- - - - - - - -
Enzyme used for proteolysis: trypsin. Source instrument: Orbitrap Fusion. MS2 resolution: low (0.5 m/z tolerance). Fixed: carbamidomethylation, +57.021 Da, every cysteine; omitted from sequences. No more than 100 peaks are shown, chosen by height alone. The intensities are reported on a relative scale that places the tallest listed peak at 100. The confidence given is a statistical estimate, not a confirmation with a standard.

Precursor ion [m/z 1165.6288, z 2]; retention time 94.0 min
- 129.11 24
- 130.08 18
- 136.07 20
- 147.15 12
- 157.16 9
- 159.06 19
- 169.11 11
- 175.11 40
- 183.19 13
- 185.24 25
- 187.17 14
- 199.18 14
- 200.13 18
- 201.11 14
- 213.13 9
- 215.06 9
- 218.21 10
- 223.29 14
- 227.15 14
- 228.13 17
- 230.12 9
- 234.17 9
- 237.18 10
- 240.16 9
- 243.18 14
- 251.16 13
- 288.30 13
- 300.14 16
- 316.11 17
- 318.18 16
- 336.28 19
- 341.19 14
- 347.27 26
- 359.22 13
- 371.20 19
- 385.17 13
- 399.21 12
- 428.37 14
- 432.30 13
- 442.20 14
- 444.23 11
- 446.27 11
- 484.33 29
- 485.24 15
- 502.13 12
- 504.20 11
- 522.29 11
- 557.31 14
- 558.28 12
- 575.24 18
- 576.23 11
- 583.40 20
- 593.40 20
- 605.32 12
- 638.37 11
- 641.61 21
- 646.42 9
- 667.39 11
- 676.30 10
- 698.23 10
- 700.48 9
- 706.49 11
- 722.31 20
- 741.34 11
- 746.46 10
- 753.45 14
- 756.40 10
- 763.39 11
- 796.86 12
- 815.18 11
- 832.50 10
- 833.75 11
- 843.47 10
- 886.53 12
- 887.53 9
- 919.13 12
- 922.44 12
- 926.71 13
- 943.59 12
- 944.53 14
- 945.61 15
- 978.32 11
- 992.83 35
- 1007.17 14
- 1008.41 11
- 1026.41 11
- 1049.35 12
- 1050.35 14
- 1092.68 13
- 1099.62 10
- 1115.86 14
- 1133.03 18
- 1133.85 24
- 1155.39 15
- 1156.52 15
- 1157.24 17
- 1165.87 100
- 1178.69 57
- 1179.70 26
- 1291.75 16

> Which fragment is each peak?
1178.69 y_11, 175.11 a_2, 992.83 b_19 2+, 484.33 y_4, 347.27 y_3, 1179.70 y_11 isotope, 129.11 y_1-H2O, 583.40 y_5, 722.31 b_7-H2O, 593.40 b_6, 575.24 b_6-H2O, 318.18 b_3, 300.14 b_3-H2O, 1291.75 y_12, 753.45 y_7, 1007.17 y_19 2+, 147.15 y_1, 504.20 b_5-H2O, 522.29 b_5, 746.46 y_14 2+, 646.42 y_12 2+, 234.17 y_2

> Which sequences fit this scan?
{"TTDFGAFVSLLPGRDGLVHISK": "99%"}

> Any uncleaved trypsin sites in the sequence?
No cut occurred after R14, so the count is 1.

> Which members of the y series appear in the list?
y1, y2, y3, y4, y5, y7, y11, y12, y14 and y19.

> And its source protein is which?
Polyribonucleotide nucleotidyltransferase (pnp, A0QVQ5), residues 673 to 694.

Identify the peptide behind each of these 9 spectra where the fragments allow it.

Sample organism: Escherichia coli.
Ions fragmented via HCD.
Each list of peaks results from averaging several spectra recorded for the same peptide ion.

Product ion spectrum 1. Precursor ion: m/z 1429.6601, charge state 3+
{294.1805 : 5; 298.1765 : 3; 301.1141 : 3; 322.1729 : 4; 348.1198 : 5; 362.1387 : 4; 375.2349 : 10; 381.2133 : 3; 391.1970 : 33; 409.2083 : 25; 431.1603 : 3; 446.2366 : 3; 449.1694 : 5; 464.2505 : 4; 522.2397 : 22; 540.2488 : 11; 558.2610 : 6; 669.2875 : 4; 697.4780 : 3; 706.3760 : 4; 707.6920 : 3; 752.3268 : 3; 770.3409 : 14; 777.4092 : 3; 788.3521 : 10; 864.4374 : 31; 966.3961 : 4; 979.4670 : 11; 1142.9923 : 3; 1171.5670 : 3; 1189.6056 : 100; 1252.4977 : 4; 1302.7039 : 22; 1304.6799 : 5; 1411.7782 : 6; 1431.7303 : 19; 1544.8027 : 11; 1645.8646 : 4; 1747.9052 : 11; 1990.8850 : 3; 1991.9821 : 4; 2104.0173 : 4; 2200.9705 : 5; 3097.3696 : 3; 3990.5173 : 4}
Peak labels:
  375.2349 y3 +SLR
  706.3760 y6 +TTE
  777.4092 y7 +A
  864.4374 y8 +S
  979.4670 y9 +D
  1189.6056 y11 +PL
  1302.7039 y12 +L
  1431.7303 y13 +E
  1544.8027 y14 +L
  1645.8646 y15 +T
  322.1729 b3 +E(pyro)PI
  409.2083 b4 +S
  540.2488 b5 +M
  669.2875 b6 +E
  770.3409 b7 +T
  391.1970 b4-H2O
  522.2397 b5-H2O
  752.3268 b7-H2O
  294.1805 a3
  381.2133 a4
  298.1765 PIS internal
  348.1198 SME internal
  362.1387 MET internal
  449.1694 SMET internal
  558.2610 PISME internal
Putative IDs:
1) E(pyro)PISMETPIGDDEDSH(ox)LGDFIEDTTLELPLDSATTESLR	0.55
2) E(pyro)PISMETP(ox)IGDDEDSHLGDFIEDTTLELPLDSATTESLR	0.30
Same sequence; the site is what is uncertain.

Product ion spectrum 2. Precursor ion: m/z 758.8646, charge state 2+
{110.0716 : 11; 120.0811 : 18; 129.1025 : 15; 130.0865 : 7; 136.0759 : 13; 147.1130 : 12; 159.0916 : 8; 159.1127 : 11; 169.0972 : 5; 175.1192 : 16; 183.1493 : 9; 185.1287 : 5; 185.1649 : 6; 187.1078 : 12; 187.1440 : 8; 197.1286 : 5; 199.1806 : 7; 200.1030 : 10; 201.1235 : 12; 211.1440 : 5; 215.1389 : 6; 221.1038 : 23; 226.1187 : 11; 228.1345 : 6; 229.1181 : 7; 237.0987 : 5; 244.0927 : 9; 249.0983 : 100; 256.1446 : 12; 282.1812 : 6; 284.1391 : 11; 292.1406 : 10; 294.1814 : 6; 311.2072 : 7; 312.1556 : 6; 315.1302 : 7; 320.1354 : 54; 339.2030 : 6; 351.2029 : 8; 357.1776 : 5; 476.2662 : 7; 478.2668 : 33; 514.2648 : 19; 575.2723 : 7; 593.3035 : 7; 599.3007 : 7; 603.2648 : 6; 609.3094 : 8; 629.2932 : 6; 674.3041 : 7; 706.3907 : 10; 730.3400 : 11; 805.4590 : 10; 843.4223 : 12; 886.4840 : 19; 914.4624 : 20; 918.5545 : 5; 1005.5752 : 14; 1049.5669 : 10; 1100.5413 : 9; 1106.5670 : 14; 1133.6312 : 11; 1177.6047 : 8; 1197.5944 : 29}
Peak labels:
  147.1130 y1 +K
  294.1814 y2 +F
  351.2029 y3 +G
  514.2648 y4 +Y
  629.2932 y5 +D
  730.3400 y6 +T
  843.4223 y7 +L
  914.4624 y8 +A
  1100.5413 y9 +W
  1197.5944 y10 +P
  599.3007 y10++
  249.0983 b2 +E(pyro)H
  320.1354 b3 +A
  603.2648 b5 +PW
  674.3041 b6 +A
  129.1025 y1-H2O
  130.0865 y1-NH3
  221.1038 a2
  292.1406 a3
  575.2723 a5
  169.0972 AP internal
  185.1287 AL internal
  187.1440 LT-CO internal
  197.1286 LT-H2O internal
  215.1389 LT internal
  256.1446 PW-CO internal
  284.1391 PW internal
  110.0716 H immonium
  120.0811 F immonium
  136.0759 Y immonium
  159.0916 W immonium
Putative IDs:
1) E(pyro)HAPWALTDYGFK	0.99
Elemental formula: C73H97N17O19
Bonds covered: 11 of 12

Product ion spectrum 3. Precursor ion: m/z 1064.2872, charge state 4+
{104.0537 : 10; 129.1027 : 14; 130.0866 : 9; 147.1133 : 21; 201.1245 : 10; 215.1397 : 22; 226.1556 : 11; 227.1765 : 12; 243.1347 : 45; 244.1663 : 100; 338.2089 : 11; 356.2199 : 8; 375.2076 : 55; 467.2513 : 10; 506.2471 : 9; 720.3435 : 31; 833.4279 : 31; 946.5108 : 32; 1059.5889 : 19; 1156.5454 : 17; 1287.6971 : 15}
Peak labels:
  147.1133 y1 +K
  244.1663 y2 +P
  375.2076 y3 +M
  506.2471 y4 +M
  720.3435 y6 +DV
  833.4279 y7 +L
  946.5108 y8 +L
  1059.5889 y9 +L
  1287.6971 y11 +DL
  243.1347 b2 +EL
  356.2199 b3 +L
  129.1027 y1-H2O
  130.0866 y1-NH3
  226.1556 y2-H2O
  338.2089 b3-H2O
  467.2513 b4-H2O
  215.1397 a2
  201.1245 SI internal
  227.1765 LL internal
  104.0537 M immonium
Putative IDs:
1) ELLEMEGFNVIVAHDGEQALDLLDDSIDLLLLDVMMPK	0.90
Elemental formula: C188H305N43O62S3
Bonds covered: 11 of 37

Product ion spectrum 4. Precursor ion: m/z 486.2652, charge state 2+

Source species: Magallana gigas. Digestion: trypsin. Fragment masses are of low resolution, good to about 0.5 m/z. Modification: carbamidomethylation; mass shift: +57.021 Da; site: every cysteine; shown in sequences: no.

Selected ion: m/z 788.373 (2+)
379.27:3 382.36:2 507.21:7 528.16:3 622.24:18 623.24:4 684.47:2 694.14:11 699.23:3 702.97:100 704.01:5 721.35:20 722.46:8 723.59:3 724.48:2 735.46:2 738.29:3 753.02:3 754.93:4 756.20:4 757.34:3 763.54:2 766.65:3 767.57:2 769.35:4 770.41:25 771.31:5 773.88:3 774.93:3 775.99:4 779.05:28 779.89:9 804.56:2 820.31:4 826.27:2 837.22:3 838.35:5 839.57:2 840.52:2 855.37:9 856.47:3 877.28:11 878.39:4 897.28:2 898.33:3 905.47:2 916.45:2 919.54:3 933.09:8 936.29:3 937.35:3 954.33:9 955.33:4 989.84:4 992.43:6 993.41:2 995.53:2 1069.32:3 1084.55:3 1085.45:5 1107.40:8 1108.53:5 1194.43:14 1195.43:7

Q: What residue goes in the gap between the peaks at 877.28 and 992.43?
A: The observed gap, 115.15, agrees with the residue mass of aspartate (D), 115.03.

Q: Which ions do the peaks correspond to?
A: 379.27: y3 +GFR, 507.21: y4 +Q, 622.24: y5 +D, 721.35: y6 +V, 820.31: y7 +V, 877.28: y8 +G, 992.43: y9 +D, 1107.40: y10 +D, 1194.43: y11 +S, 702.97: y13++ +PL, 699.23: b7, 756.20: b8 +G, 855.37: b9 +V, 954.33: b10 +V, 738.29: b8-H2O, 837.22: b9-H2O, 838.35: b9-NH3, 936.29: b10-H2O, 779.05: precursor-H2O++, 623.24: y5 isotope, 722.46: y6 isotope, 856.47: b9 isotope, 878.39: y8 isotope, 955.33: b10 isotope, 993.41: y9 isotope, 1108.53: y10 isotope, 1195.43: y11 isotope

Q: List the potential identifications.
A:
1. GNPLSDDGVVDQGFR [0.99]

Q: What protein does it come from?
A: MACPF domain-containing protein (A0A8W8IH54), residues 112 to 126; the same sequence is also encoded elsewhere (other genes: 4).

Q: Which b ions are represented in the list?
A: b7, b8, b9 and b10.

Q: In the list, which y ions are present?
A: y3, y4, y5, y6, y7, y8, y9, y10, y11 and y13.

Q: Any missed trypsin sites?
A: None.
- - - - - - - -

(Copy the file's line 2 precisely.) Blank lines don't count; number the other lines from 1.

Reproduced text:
Precursor ion [m/z 1165.6288, z 2]; retention time 94.0 min